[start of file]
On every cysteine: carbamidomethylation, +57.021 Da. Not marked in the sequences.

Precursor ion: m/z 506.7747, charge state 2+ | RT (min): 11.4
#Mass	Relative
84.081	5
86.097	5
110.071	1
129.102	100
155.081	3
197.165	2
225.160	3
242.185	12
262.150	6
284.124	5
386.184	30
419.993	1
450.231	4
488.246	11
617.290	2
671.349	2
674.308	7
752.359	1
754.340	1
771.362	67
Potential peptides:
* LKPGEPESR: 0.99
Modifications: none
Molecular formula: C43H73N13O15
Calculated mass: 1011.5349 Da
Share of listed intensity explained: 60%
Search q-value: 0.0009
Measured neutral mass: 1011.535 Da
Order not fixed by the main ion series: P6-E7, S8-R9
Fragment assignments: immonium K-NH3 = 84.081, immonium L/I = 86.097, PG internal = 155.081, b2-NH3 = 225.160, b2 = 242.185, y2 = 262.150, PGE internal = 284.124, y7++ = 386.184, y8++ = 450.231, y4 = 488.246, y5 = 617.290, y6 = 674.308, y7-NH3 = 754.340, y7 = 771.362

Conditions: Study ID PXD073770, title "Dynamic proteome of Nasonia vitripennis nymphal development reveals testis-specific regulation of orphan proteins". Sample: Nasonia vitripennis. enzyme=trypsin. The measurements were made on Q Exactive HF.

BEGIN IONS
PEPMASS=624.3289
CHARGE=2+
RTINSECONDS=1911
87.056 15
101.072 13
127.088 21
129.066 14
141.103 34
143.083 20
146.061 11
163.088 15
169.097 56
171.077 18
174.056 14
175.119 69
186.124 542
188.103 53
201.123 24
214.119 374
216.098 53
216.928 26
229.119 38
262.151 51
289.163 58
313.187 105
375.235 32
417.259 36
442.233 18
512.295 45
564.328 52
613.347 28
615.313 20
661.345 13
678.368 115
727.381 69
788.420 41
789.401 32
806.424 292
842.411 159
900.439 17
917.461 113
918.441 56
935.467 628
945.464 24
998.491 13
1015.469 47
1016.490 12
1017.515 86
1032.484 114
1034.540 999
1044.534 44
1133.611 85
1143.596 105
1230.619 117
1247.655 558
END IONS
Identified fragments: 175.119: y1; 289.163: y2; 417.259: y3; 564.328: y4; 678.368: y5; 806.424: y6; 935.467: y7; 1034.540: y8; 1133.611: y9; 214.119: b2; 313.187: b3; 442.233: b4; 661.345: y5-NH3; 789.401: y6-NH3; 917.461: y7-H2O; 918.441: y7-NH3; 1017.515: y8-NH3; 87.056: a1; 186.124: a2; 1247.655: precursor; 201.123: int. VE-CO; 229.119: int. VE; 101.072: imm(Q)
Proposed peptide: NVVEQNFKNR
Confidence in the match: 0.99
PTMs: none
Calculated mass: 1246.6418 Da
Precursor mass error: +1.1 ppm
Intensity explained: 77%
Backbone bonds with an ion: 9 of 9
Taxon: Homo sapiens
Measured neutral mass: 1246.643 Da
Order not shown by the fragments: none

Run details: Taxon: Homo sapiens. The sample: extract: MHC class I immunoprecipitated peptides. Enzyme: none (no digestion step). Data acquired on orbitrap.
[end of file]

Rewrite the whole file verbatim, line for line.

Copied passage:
On every cysteine: carbamidomethylation, +57.021 Da. Not marked in the sequences.

Precursor ion: m/z 506.7747, charge state 2+ | RT (min): 11.4
#Mass	Relative
84.081	5
86.097	5
110.071	1
129.102	100
155.081	3
197.165	2
225.160	3
242.185	12
262.150	6
284.124	5
386.184	30
419.993	1
450.231	4
488.246	11
617.290	2
671.349	2
674.308	7
752.359	1
754.340	1
771.362	67
Potential peptides:
* LKPGEPESR: 0.99
Modifications: none
Molecular formula: C43H73N13O15
Calculated mass: 1011.5349 Da
Share of listed intensity explained: 60%
Search q-value: 0.0009
Measured neutral mass: 1011.535 Da
Order not fixed by the main ion series: P6-E7, S8-R9
Fragment assignments: immonium K-NH3 = 84.081, immonium L/I = 86.097, PG internal = 155.081, b2-NH3 = 225.160, b2 = 242.185, y2 = 262.150, PGE internal = 284.124, y7++ = 386.184, y8++ = 450.231, y4 = 488.246, y5 = 617.290, y6 = 674.308, y7-NH3 = 754.340, y7 = 771.362

Conditions: Study ID PXD073770, title "Dynamic proteome of Nasonia vitripennis nymphal development reveals testis-specific regulation of orphan proteins". Sample: Nasonia vitripennis. enzyme=trypsin. The measurements were made on Q Exactive HF.

BEGIN IONS
PEPMASS=624.3289
CHARGE=2+
RTINSECONDS=1911
87.056 15
101.072 13
127.088 21
129.066 14
141.103 34
143.083 20
146.061 11
163.088 15
169.097 56
171.077 18
174.056 14
175.119 69
186.124 542
188.103 53
201.123 24
214.119 374
216.098 53
216.928 26
229.119 38
262.151 51
289.163 58
313.187 105
375.235 32
417.259 36
442.233 18
512.295 45
564.328 52
613.347 28
615.313 20
661.345 13
678.368 115
727.381 69
788.420 41
789.401 32
806.424 292
842.411 159
900.439 17
917.461 113
918.441 56
935.467 628
945.464 24
998.491 13
1015.469 47
1016.490 12
1017.515 86
1032.484 114
1034.540 999
1044.534 44
1133.611 85
1143.596 105
1230.619 117
1247.655 558
END IONS
Identified fragments: 175.119: y1; 289.163: y2; 417.259: y3; 564.328: y4; 678.368: y5; 806.424: y6; 935.467: y7; 1034.540: y8; 1133.611: y9; 214.119: b2; 313.187: b3; 442.233: b4; 661.345: y5-NH3; 789.401: y6-NH3; 917.461: y7-H2O; 918.441: y7-NH3; 1017.515: y8-NH3; 87.056: a1; 186.124: a2; 1247.655: precursor; 201.123: int. VE-CO; 229.119: int. VE; 101.072: imm(Q)
Proposed peptide: NVVEQNFKNR
Confidence in the match: 0.99
PTMs: none
Calculated mass: 1246.6418 Da
Precursor mass error: +1.1 ppm
Intensity explained: 77%
Backbone bonds with an ion: 9 of 9
Taxon: Homo sapiens
Measured neutral mass: 1246.643 Da
Order not shown by the fragments: none

Run details: Taxon: Homo sapiens. The sample: extract: MHC class I immunoprecipitated peptides. Enzyme: none (no digestion step). Data acquired on orbitrap.